I was seven years old and simpler, shorter, and blinder than most. I enjoyed Chinese calligraphy, loved Shanghai food, and hated peanuts and my own spilled blood. It was all very simple, but the results were so complicated. God sat at a big table in T’ien, Heaven, and sorted people into their various incarnations. I was supposed to go to a remote mountain monastery in East Asia where I could read prayers and repeat chants until my mind and soul became instruments of the other world. I had a physique perfect for meditation, and ill-suited for an inner-city slum.
God sneezed, or St. Pete tickled Him, and my card was misdealt onto the cold concrete of the Panhandle, from whence all youth fled—often in supine postures with noses and toes pointed skyward.
Some who survived became cops, but more became crooks. We played dodgeball with alcohol, drugs, gambling, sharp knives, and crime. As children, we learned to worry about youth who held hidden razors in their hands and would cut you for the pleasure of seeing red. We avoided men who would beat boys as quickly as maggots took a dead dog in a closed and airless alleyway. The compulsion to develop physical maturity long in advance of emotional growth was irresistible. It caused all kids, the tough and the meek, the tall and the small, to march to the same drum of battle.
It was a drum tattoo that was foreign to the nature of my mother, but all too familiar to her life. This beat resonated with the strength of a jungle tom-tom in my father, but it ran counter to the very principles of his original culture and violated the essence of his ancient, classical education and the immutable humanistic standards of Chinese society.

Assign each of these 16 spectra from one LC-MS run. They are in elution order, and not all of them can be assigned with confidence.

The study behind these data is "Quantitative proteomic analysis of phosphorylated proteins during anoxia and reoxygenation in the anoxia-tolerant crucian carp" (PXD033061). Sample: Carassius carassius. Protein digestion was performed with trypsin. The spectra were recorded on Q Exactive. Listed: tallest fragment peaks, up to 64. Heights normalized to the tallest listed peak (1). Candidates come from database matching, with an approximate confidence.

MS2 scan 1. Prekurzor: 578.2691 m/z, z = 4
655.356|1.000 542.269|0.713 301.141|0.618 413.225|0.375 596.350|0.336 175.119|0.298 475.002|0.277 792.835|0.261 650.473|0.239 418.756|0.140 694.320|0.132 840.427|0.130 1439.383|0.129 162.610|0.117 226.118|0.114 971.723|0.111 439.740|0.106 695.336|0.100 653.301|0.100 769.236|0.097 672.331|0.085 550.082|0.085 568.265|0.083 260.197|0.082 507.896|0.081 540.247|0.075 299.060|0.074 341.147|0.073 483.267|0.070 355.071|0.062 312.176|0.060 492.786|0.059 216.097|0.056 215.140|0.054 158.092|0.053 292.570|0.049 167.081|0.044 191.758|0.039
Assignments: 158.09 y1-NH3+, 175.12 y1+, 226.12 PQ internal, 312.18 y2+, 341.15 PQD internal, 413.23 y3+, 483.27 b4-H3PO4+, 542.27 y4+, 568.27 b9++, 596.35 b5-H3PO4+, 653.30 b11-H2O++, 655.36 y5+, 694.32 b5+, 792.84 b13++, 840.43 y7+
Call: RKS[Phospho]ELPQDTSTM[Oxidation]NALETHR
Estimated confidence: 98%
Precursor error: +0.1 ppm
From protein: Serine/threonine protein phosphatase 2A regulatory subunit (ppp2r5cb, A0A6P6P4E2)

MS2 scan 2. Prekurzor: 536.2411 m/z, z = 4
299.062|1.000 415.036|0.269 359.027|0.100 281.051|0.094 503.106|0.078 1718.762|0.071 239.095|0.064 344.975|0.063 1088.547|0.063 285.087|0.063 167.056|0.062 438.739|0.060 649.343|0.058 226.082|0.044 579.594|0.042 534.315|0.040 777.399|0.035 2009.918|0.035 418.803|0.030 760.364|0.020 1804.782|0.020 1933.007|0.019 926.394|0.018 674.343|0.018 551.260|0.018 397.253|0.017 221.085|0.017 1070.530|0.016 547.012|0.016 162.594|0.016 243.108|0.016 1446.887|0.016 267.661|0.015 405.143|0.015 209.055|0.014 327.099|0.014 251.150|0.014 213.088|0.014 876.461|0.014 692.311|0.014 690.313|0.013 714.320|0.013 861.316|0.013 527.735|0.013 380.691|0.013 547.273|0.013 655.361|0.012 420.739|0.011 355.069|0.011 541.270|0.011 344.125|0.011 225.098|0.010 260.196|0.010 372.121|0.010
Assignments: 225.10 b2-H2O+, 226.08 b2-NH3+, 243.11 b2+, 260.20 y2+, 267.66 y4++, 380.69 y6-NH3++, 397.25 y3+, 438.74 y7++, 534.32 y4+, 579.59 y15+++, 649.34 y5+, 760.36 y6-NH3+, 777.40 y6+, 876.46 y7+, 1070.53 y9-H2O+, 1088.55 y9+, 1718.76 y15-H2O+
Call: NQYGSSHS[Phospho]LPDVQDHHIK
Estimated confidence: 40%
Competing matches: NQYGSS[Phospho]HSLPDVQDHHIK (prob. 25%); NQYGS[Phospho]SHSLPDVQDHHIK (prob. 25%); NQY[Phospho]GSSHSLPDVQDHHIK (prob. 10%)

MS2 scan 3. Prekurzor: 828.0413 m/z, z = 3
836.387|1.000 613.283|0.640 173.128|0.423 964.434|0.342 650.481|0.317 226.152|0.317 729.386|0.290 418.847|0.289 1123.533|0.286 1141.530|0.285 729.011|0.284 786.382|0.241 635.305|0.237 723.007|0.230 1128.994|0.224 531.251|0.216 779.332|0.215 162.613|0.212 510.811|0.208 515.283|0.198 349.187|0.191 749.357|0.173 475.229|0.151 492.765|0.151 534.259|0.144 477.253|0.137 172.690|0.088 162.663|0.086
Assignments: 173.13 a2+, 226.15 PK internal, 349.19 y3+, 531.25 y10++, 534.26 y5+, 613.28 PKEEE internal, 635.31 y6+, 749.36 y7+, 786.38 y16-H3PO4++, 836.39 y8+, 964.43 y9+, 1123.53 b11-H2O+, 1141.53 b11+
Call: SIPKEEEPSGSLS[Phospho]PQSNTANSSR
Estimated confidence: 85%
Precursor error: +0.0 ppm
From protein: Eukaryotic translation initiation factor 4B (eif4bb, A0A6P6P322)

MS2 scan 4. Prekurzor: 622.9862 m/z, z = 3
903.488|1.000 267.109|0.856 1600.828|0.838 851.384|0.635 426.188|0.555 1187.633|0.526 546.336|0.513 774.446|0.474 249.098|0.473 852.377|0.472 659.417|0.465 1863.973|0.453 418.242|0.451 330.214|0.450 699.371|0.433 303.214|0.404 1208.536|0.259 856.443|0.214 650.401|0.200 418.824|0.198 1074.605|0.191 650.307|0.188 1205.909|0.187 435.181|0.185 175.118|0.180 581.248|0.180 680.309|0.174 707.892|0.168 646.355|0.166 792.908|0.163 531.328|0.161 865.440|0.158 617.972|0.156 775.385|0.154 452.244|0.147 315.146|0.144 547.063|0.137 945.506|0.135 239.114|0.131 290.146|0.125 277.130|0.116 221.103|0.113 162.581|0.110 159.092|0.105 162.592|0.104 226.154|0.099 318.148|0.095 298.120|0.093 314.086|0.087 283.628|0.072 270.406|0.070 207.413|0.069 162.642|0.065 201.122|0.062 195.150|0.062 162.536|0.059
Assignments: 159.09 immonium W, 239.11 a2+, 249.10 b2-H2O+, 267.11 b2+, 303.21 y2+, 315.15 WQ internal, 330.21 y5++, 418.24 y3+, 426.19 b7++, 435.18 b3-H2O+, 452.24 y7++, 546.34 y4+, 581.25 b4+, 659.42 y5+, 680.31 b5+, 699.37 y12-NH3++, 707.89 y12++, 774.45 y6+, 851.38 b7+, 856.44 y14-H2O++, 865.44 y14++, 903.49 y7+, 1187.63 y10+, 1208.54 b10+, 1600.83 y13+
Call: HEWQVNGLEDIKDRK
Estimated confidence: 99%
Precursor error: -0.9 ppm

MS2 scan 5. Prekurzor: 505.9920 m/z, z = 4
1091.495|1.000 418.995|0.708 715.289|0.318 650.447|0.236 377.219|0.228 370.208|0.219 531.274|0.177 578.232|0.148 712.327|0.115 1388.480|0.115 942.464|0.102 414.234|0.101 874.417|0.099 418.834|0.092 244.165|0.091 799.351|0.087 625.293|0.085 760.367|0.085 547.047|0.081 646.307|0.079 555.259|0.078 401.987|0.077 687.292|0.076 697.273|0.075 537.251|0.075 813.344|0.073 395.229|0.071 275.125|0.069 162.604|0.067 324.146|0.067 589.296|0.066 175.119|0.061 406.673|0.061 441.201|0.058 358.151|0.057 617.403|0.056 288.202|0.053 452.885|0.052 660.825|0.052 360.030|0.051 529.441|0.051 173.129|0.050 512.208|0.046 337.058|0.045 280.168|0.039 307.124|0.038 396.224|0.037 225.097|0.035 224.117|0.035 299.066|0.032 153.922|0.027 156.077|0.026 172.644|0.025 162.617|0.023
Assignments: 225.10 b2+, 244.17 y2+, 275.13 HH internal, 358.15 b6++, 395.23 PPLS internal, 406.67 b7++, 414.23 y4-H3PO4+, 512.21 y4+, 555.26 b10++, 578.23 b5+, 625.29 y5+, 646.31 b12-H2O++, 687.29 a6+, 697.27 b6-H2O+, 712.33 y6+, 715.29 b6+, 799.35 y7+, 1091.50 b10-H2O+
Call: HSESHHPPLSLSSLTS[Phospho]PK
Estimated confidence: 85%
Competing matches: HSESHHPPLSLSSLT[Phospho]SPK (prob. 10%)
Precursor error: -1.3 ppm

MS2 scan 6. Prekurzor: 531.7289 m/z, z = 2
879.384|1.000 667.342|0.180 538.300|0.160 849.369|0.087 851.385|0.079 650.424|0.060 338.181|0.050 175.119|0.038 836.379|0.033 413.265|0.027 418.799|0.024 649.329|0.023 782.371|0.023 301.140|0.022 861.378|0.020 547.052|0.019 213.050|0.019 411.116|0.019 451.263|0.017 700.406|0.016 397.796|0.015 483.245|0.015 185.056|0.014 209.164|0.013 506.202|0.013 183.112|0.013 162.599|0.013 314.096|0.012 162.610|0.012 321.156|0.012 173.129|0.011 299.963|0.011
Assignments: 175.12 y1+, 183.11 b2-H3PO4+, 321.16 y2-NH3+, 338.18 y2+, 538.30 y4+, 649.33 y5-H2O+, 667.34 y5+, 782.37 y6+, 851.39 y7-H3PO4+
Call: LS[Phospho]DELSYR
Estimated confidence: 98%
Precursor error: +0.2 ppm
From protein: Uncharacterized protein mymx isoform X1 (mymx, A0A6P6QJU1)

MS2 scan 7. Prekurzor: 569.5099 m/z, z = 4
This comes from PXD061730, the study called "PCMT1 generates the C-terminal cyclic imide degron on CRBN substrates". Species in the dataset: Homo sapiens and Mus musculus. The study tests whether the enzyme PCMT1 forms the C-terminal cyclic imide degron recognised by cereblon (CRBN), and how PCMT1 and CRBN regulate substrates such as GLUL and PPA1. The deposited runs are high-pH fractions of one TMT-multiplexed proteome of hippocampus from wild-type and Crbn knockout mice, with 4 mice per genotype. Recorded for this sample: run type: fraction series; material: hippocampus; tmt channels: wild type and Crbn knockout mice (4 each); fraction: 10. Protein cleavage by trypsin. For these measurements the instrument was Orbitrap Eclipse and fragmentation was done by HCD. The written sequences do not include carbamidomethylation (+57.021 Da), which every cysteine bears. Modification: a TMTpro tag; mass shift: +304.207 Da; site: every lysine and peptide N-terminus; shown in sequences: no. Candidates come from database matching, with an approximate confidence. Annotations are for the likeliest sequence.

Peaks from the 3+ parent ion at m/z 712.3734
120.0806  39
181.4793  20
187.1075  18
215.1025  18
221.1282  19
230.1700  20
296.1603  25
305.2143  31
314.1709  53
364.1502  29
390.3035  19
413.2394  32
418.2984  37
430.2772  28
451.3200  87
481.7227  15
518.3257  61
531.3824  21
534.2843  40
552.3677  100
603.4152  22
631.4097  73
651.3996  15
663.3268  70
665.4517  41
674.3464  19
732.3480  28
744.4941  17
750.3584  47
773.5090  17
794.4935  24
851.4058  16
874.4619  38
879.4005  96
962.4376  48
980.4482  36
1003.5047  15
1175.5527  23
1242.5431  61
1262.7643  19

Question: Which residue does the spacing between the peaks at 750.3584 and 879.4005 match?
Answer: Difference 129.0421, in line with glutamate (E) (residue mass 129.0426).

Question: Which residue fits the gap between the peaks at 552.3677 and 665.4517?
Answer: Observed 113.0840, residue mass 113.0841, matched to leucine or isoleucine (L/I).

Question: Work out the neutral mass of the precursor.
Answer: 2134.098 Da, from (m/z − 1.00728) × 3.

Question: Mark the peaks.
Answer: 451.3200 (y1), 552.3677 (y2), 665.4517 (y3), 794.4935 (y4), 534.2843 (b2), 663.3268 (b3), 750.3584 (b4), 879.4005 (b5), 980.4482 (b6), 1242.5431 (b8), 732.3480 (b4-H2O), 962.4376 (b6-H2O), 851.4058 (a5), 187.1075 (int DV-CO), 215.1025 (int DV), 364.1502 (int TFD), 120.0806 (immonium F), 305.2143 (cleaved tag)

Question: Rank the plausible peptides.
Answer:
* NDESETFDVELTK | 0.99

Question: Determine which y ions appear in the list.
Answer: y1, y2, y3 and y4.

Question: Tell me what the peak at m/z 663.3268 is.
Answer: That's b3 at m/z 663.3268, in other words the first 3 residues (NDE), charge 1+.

Almost to a man, or boy, the children of the Panhandle became soldiers, until the Big Card Dealer issued a permanent recall, with the same result. Noses up.
As we struggled against the fates, Korea was claiming its last dead from the neighborhood, the ’hood, and Vietnam and every evil addiction society could conjure were on the way.
My family arrived in San Francisco in 1944, in the middle of the most cataclysmic war the planet had ever suffered.
The family called the trip to America Boh-la, the Run, which is like thinking of the Hundred Years’ War as a pillow fight. The Run was a wartime journey across the Asian landmass, from the Yellow Sea to Free China, to the Gangetic Plains of India, across the Pacific Ocean to America.